A New Mexico state district court judge ruled invalid changes to the state’s medical marijuana regulations in 2020 that would have made significant alterations to the program.
The amendments to the rules included a requirement that marijuana growers modify licenses when physical changes are made to facilities as well as increased cannabis testing requirements for pesticides and heavy metals, according to NM Political Report.
First Judicial District Court Judge Bryan Biedscheid wrote that the rule changes lacked evidence from the program and the New Mexico health department – which oversees medical marijuana in the state – to support the amendments.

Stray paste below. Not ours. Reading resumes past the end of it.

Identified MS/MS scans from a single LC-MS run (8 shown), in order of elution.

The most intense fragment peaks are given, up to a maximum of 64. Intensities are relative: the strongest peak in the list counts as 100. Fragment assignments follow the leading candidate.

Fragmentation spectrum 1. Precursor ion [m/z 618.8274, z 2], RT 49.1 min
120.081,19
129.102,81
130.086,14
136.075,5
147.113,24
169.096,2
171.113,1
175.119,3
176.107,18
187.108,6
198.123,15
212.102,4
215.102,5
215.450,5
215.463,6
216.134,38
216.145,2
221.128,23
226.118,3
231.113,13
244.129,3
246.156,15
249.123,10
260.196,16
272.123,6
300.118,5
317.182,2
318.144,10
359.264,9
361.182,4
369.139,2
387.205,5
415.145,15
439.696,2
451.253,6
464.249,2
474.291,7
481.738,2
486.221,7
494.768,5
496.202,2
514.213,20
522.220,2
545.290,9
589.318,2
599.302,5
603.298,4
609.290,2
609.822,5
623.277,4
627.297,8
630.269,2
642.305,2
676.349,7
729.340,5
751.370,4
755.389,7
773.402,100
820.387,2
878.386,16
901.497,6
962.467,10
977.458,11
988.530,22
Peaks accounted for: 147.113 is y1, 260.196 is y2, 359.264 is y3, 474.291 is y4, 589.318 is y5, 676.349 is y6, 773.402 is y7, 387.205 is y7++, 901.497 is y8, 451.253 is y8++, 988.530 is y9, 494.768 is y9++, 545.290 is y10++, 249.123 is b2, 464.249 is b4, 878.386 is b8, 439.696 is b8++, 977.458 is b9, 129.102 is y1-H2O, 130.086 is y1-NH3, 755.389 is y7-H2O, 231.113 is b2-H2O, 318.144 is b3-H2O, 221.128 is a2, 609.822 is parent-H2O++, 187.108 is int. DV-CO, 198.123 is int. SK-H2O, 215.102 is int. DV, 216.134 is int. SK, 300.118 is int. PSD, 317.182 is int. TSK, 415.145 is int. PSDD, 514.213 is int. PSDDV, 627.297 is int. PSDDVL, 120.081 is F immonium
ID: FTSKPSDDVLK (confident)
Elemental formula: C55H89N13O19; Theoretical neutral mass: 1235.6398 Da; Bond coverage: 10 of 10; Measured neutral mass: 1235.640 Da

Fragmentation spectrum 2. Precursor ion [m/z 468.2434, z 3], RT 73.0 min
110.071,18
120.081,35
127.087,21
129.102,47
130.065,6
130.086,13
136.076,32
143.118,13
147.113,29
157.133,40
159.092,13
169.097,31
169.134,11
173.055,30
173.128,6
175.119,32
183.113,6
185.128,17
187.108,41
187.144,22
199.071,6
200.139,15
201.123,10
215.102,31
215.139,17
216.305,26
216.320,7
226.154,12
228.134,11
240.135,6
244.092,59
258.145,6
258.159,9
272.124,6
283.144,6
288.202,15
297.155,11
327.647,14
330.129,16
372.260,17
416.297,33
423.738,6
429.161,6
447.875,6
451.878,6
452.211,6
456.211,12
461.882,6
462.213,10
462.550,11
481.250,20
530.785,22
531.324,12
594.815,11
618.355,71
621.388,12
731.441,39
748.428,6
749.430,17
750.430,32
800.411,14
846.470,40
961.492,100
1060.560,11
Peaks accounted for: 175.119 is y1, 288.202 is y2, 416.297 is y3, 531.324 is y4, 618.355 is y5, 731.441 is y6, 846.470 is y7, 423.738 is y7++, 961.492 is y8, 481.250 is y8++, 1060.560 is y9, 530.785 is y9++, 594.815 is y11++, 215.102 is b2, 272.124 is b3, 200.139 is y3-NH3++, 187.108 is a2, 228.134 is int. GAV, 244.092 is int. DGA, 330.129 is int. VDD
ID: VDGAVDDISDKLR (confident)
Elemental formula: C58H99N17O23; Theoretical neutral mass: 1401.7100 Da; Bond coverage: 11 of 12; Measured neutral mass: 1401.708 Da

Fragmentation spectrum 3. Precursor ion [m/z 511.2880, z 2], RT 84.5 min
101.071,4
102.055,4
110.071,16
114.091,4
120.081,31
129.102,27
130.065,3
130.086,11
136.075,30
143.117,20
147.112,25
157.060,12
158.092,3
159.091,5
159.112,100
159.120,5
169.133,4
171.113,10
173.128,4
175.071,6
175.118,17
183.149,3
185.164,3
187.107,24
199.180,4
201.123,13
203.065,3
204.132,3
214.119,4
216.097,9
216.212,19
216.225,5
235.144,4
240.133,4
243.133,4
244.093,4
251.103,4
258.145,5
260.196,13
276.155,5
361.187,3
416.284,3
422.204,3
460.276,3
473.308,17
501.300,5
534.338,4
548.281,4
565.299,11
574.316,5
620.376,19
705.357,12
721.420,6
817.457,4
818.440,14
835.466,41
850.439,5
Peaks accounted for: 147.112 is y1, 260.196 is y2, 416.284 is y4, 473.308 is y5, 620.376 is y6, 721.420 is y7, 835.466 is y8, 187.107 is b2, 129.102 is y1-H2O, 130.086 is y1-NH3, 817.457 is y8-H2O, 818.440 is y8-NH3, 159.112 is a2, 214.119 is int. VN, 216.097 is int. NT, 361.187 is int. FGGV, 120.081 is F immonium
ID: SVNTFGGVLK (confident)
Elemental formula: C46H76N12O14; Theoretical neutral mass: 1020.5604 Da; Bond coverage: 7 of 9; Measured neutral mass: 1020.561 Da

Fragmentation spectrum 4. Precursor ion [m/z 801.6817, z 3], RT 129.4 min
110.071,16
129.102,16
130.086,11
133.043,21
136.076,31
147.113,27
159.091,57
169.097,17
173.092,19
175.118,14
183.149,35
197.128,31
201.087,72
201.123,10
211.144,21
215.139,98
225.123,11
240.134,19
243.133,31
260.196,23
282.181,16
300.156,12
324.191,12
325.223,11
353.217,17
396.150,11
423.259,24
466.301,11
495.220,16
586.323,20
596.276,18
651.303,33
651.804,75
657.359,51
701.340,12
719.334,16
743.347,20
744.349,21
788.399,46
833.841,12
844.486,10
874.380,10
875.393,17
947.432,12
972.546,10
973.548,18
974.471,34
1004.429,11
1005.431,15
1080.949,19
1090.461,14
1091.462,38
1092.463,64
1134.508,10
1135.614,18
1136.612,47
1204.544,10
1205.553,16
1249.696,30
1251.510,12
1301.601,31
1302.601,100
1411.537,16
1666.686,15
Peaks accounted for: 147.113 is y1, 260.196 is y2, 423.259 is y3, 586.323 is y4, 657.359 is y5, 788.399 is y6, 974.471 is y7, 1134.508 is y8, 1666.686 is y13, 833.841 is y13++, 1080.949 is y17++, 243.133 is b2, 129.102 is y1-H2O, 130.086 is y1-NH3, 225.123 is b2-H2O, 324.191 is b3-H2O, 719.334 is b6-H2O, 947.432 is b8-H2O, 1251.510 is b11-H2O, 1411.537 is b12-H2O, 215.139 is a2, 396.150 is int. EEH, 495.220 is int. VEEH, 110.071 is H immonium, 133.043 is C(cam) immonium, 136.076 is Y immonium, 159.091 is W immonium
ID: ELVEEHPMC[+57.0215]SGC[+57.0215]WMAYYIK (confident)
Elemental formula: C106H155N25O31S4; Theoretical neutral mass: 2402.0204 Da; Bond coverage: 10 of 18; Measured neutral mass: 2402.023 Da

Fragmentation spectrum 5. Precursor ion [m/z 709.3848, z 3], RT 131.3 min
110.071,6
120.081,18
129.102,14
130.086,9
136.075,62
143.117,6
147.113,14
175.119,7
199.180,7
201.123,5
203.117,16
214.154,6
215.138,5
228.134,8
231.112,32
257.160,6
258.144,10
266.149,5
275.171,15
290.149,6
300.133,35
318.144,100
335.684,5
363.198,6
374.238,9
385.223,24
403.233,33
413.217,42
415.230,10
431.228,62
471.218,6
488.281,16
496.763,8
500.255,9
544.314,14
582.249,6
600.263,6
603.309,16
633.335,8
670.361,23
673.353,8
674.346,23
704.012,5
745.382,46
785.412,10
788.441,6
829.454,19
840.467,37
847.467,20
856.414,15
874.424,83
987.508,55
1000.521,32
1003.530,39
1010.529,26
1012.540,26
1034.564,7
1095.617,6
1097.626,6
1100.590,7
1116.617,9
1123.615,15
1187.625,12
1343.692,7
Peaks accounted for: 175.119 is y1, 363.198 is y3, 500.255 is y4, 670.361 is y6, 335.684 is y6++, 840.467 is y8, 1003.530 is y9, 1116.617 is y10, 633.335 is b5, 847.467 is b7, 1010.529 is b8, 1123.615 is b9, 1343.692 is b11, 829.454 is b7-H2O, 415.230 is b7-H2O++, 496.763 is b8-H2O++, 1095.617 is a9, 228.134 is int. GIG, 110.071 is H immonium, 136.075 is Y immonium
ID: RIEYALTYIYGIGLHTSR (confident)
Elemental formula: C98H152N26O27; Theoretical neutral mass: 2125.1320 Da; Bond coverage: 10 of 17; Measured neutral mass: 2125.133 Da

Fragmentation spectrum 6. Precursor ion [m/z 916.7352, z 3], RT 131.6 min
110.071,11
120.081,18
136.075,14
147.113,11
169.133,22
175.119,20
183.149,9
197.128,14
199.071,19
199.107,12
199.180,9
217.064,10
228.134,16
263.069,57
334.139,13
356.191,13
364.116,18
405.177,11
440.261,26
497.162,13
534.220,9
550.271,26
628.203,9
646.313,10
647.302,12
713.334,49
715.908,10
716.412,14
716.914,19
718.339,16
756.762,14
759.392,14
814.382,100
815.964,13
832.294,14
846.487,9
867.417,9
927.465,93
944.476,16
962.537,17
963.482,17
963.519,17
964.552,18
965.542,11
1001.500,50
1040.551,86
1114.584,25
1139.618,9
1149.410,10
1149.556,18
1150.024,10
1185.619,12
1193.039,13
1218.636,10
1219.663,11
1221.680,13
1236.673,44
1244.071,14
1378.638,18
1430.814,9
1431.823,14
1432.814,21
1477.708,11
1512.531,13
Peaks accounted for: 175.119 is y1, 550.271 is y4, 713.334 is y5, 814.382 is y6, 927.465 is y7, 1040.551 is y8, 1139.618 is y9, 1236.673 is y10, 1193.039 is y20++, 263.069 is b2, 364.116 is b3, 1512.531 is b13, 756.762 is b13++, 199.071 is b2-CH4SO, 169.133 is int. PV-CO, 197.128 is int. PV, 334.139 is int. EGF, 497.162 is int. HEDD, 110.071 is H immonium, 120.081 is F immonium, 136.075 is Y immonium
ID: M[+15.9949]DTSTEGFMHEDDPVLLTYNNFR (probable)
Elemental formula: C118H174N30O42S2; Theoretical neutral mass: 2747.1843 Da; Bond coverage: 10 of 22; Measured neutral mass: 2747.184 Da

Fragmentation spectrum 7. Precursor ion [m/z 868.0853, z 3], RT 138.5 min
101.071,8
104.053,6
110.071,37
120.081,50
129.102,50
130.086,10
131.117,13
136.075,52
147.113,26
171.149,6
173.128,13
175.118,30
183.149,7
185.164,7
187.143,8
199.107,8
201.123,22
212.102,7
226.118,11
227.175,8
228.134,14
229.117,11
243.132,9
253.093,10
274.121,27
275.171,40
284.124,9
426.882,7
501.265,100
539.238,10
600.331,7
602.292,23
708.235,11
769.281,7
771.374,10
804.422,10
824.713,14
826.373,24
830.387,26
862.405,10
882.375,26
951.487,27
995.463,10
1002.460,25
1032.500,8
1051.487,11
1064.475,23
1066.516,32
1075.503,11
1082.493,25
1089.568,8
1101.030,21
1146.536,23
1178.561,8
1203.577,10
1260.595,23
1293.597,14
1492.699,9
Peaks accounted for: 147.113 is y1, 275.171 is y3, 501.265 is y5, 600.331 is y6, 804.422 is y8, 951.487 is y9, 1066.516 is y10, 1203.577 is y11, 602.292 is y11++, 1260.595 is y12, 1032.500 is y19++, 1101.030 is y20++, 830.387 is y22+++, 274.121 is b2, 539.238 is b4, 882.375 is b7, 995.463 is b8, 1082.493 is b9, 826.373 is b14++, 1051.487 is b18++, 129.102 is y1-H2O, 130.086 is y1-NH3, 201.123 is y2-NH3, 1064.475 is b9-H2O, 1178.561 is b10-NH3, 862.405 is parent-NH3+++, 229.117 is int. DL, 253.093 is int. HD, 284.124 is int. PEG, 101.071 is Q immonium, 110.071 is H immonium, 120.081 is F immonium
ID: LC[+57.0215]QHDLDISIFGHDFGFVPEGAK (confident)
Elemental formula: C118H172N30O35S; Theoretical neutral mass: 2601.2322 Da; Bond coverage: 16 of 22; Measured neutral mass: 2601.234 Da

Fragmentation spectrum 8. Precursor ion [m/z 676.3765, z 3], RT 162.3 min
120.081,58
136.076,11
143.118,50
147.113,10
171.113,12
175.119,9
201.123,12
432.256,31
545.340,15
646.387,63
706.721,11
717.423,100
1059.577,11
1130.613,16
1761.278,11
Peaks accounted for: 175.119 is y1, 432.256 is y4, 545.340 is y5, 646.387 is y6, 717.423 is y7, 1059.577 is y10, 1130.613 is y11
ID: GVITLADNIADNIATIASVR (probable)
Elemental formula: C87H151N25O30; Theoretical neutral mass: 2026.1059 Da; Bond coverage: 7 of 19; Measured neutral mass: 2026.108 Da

The judge also wrote that the changes are invalid because the program failed to consult the state’s Medical Cannabis Advisory Board beforehand.
According to NM Politics, the health department gave no indication whether it would appeal the ruling or “start the rulemaking process over again.”
The group of petitioners – including Ultra Health, the state’s largest MMJ company – that originally filed the suit argued the rules were arbitrary and that the increased testing requirement would negatively impact medical marijuana patients, especially through increased prices.
The New Mexico program already had marijuana labeling and testing standards in place, and those will remain as is.
New Mexico’s medical cannabis sales are on pace to reach around $200 million this year. The state’s MMJ sales totaled $130 million in 2019, according to the Marijuana Business Factbook.